Much of the desert Southwest is fairly flat with large swaths of dry vegetation consisting of tumbleweeds and cacti. In Scottsdale, Arizona, these expanses of flat landscape give way to several small mountain ranges. Given that there is a highly active population living in Scottsdale, it’s no surprise that hiking is a popular pastime.
On the outskirts of Scottsdale is a well-trod trail that skirts Pinnacle Peak, an aptly named, steep mountain that serves as a destination for both rock climbers and hikers. From the trailhead, the path winds up the side of the mountain via switchbacks, crosses over a saddle, skirts along a second mountain and ends suddenly at the border of the park. Along the trail are expansive views of the houses, golf courses and desert vegetation spread throughout the Scottsdale area.
Feeling a bit antsy about sitting around after a day of traveling to Scottsdale, we decided to hike Pinnacle Peak for the fresh air and ability to stretch our legs a bit. We weren’t the only ones. The park is very popular, and there were oodles of people who clearly had the same plan we did. Families with little kids, couples and trail runners shared the path with us (though the trail runners were a bit difficult to navigate around at times), and even though it was a bit steep or challenging in places, everyone was able to walk at their own speed. Pull-outs along the trail aided in passing other hikers as needed.
I am not really sure why Pinnacle Peak Park is so popular. It has been open to the public for hiking and rock climbing since 2002, and there is a non-profit organization that keeps the park in good condition. The trail is well groomed and a good length (a little less than four miles round trip), and the views of the city are beautiful. I also definitely appreciate the ability to park and enjoy the trail for free, but I’ve got to believe that there are other hiking opportunities near the city.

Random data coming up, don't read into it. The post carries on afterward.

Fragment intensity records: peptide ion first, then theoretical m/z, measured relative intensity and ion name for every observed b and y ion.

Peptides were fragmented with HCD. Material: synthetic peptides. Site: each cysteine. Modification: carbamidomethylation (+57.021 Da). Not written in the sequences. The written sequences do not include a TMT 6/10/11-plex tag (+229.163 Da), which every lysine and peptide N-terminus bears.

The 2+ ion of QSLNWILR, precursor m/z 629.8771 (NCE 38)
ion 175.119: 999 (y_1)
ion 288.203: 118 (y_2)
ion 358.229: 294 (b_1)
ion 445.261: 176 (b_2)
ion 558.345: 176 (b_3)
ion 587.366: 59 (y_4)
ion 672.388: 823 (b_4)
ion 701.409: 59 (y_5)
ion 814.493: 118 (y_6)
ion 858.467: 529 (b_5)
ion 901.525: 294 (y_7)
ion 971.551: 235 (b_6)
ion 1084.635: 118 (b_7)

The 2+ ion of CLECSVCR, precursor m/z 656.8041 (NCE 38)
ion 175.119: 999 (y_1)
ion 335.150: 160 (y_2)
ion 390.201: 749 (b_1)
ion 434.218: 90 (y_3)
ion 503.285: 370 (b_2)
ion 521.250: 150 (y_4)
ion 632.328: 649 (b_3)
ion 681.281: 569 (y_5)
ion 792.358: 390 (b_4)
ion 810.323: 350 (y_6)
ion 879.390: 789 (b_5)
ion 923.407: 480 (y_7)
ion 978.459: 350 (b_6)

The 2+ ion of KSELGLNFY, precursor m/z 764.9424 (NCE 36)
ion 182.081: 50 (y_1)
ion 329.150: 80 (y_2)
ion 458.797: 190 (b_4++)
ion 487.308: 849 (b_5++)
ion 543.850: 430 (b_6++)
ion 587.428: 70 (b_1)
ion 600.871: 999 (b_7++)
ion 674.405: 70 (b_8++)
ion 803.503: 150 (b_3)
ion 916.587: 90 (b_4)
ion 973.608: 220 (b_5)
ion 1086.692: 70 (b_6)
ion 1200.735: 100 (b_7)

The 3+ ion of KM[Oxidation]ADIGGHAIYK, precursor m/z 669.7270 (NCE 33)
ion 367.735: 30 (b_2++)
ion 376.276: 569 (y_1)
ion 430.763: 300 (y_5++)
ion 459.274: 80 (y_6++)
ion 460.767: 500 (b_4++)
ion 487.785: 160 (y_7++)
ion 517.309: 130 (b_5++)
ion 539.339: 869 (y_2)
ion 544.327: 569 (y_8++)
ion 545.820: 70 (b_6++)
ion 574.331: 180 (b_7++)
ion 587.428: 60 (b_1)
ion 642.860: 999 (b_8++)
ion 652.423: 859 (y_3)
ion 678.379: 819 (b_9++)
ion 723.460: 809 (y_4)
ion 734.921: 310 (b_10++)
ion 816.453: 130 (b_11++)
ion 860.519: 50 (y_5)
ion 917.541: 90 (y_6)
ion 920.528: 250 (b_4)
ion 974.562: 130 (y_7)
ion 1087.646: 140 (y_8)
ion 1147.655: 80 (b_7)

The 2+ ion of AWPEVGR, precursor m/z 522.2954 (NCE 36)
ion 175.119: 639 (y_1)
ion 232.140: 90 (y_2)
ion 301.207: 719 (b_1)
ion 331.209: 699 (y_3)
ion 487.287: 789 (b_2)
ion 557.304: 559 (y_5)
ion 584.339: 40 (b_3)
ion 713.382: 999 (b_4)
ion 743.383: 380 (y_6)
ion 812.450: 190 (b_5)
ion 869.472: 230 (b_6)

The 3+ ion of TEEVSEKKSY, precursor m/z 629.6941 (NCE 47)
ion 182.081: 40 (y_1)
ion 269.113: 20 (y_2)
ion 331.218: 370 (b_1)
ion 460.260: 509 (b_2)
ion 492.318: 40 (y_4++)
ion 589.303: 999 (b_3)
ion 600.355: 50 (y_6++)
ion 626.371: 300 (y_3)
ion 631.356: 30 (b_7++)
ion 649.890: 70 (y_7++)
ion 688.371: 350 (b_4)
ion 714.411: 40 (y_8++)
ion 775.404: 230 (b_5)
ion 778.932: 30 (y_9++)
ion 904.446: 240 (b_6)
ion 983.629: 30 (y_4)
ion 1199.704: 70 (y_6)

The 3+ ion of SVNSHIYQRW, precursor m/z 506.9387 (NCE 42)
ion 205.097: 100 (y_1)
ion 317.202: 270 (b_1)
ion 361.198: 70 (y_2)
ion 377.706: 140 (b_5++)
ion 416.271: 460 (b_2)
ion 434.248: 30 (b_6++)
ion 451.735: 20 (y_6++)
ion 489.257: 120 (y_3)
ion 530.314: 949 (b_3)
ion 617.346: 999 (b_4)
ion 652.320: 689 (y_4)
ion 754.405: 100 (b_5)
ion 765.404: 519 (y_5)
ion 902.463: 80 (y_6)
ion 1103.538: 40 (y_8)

In addition to the slightly crowded trail, the only other odd thing about the hike is that you walk out and then back. We were hoping to walk a loop (out via trail, back via road), but this adds four miles to the hike. The trail ends unexpectedly, and the point is not to reach a fantastic overlook or a terminus on the trail. You are meant to enjoy the hike for the hike’s sake while taking in the views along the way.
In any case, we enjoyed our afternoon at Pinnacle Peak. Comfortable, sunny weather x a need for some exercise + beautiful surroundings = the perfect equation for visiting this hiking area in Scottsdale, Arizona.
Our tips for visiting Pinnacle Peak:
- Carry plenty of water even if it’s winter and not particularly hot outside. Scottsdale is located in the desert, and you’ll need to stay well hydrated on your hike.
- Start your hike early enough so that you’ll be back at your car by dusk. The trail could be quite treacherous after dark.
- Watch out for desert critters. Snakes, scorpions and spiders are all found along the trail.
- Wear sturdy shoes. Flip flops won’t do you well on the trail.
- Though it is a good path for trail running, if you want to run, go early in the morning to avoid the afternoon crowds.